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Transparency and the Roundtable on Sustainable Palm Oil: Why was SGS Malaysia’s accreditation terminated?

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RSPOOn 31 December 2015, Accreditation Services International terminated SGS Malaysia’s RSPO accreditation. REDD-Monitor asked RSPO for further details about this. “We will not announce any further details,” Jan van Driel, RSPO Head of Certification, replied.

Van Driel’s responses to REDD-Monitor’s questions are posted below, in full. First, let’s see what we know so far.

ASI’s website tells us that, “The RSPO Accreditation of SGS Malaysia Sdn Bhd was withdrawn effective 31 December 2015.” But ASI provides no further details.

ASI’s website has a list of all RSPO certification bodies, which reveals that SGS Malaysia is the first certification body to have had its accredition terminated.

ASI’s announcement gives the contact details of Kenny Looi at SGS Malaysia. I’ve written to Looi asking him for further details and look forward to posting his response in full when it arrives.


UPDATE – 7 April 2016: Kenny Looi’s response is posted here.


On 19 January 2016, RSPO posted an announcement on its website, explaining that the RSPO certificates that SGS Malaysia issued remain valid for 90 days and that during this period certificate holders can find another RSPO certification body “to enable the transfer of the certificate”.

Towards the end of RSPO’s announcement is the suggestion that anyone wanting more information should contact László Máthé at ASI and Jan van Driel at RSPO. I’ve written to Máthé asking for further details (including whether ASI’s assessment of SGS Malaysia is available to the public). I will post his response in full when it arrives.


    UPDATE – 10 February 2016: László Máthé, ASI Lead Assessor and Accreditation Program Manager – RSPO & RSB, replied shortly after this post was published. Here are his responses to my questions, in full:

    REDD-Monitor: Why was SGS Malaysia terminated?

    László Máthé: SGS Malaysia’s accreditation was withdrawn due to breaches of accreditation requirements. Please contact SGS directly for more information: Kenny.Looi@sgs.com

    REDD-Monitor: Is ASI’s 2015 assessment of SGS Malaysia available to the public? If not, why not?

    László Máthé: RSPO PC assessments will be made public as of November 2015. Before this date the reports were not published. Office assessments and supply chain assessments will continue to be confidential.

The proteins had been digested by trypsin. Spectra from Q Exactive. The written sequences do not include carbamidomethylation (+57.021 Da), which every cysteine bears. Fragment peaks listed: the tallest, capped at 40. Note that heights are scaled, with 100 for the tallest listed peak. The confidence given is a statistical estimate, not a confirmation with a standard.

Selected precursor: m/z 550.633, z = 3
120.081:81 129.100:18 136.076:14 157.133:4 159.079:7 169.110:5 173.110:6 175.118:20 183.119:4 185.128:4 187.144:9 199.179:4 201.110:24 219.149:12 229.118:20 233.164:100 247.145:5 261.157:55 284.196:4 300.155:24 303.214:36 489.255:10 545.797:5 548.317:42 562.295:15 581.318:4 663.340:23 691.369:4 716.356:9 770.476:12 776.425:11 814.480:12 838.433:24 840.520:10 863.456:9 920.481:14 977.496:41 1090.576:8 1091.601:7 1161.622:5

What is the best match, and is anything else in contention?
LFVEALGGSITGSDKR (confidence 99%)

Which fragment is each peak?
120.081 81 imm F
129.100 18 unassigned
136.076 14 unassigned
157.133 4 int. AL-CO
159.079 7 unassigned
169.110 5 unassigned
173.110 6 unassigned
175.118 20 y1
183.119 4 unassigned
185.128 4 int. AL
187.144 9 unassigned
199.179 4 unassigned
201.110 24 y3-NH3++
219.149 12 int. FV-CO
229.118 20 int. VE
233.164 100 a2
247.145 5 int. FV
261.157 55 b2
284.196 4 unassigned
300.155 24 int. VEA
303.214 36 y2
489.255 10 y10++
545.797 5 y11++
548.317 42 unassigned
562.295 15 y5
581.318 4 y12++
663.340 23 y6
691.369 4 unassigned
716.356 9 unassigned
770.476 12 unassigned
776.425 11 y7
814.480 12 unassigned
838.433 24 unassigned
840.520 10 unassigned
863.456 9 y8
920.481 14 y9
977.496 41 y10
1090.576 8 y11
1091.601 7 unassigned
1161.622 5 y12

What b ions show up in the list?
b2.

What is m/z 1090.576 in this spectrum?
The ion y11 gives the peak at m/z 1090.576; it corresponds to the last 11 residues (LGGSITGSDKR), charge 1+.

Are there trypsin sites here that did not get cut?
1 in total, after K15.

REDD-Monitor: Will ASI make any public statement about the termination of SGS Malaysia? If so, when?

    László Máthé: No we are not planning to make a public statement.


RSPO’s announcement explains what termination means:

SGS termination

Once ASI makes the decision to terminate the certification body, the certification body is no longer allowed to make claims associating themselves with the RSPO scheme. Here’s a screenshot of SGS Malaysia’s website:

SGS Malaysia RSPO

Clearly, SGS Malaysia’s website claims an association with the RSPO scheme, five weeks after ASI made its decision to terminate SGS Malaysia.

But RSPO’s Van Driel is unconcerned. “See announcements that SGS certificates remain valid until 1st April​”, he said after I’d pointed him towards SGS Malaysia’s website.

Here are Van Driels’ responses to REDD-Monitor’s questions, in full:

REDD-Monitor: Why was SGS Malaysia terminated?

Jan van Driel: See the announcement on our website and ASI website. We will not announce any further details.

REDD-Monitor: Is ASI’s 2015 assessment of SGS Malaysia available to the public?

Jan van Driel: See ASI website.

REDD-Monitor: The only mention on the RSPO website about this is a statement about transfer of SGS certified RSPO certificates. Is the RSPO going to produce a public statement about why SGS Malaysia was terminated?

Jan van Driel: See reply on 1.

REDD-Monitor: How many certificates had SGS issued? What area of oil palm plantations does this represent? Will RSPO produce a public list of these certificates?

Jan van Driel: Further details will not be published. More data you can get from the RSPO website.

REDD-Monitor: According to the RSPO website, certifying bodies that have been terminated are not allowed to “Make claims associating themselves with the RSPO scheme”. But five weeks after SGS Malaysia was terminated, the SGS Malaysia website states,

“SGS provides comprehensive, transparent Round Table on Sustainable Palm Oil Certification for large and small palm oil producers and processors, and to anyone who benefits from sustainable palmoil worldwide.”

(The same statement also appears on SGS’s main website.)

Has RSPO contacted SGS to get these (and similar) statements removed? How long does the RSPO give terminated CBs to remove this sort of statement from their websites?

Jan van Driel: See announcements that SGS certificates remain valid until 1st April​.
 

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Leave a Reply

  1. @Robert Hii (#1) – It didn’t go much better with Máthé at ASI. His reply arrived one-and-a-half hours after the post was published. See the update in the post, above.

  2. Opaque transparency.

    Bet you if this was some third world certification company, the dirt would be laid bare. But SGS…gasp.See reply on 1

  3. Is there any update on the reasons for SGS’ termination?

    Kind regards

  4. @Zardine Collins (#4) – No, I’m sorry, I haven’t heard anything more. SGS has changed its website and its page about RSPO is now about “Alternative Fuels“:

    SGS offers the same comprehensive range of inspection, auditing, analyses, sampling, testing, calibration and monitoring services for the alternative fuels market as we do for traditional energy markets, with the same hallmark of quality and integrity.